What Charles Darwin famously called "an abominable mystery", the apparent sudden appearance and rapid spread of flowering plants in the fossil record, is the topic of a paper which proposes new evidence that flowering plants - angiosperms - evolved and colonized various types of aquatic environments over about 45 million years in the early to middle Cretaceous Period.
The researchers draw on fossil data from Europe to create a picture of how angiosperms evolved, and it connects their evolution with changes in the physical and biological environments. They say the scenario is consistent with findings from the fossil record in North America.
Darwin wrote to Joseph Dalton Hooker in 1879, about 20 years after the publication of "On the Origin of Species," that the rapid development of higher plants in recent geological times was "an abominable mystery." Solving the puzzle has fascinated biology, with competing ideas seeking to explain how angiosperms supplanted ferns and gymnosperms in many regions of the globe.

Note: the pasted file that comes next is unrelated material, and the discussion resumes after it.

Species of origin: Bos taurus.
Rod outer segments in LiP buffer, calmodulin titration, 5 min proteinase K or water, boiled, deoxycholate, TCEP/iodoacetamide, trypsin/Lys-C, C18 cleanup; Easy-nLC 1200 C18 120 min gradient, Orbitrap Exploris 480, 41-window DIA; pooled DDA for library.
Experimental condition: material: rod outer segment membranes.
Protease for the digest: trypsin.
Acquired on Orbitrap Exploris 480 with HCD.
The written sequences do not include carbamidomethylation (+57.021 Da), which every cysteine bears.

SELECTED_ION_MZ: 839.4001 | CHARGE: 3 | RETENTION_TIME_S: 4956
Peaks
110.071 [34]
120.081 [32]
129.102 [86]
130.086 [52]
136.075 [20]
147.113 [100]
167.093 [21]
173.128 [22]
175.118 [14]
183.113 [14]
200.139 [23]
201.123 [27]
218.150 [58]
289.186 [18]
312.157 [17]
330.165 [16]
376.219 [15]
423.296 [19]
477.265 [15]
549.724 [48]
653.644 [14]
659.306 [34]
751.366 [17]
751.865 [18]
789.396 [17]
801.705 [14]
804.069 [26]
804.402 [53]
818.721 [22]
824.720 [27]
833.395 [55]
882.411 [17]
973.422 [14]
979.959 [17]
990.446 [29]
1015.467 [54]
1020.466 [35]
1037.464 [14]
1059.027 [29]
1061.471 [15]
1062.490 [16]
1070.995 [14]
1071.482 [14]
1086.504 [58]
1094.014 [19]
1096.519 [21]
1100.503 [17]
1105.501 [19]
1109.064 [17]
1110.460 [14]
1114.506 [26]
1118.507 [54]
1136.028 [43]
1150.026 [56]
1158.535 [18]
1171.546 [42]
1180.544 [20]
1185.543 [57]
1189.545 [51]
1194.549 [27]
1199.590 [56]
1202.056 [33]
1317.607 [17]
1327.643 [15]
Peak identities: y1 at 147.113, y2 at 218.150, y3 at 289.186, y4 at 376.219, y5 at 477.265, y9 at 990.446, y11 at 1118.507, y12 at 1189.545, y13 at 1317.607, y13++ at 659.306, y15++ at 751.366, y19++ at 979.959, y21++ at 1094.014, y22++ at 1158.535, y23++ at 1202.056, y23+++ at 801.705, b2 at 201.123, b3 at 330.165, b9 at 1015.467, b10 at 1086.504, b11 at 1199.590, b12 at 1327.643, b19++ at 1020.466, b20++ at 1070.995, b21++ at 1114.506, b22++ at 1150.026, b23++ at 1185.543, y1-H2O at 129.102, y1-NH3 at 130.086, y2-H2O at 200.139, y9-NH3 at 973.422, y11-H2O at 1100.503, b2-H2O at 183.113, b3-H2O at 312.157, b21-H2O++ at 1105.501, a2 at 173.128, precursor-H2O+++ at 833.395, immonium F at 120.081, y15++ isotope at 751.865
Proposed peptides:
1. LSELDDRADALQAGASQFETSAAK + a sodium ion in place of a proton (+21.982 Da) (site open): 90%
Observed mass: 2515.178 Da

In the new paper, the researchers write that angiosperms successfully invaded certain environments, gradually spreading to others. They write that angiosperms migrated to new environments in three phases:
- Freshwater lake-related wetlands between 130 million and 125 million years ago
- Understory floodplains between 125 million and 100 million years ago
- Natural levees, back swamps and coastal swamps between 100 million and 84 million years ago
Though once focused on collecting fossil flora and trying to make connections with present-day varieties, Indiana University paleobotanist David L. Dilcher and colleagues in Europe have produced new insights into the evolutionary biology of flowering plants through close analysis of morphology and anatomy.
Dilcher added that co-evolution with insects gave angiosperms an evolutionary advantage. Insects played a vital role in cross-pollinating plants and accelerating the spread of genetic material. Plants evolved the means to "advertise themselves" with fragrances and bright colors while producing pollen and nectar that provided food for insects.
Published in PNAS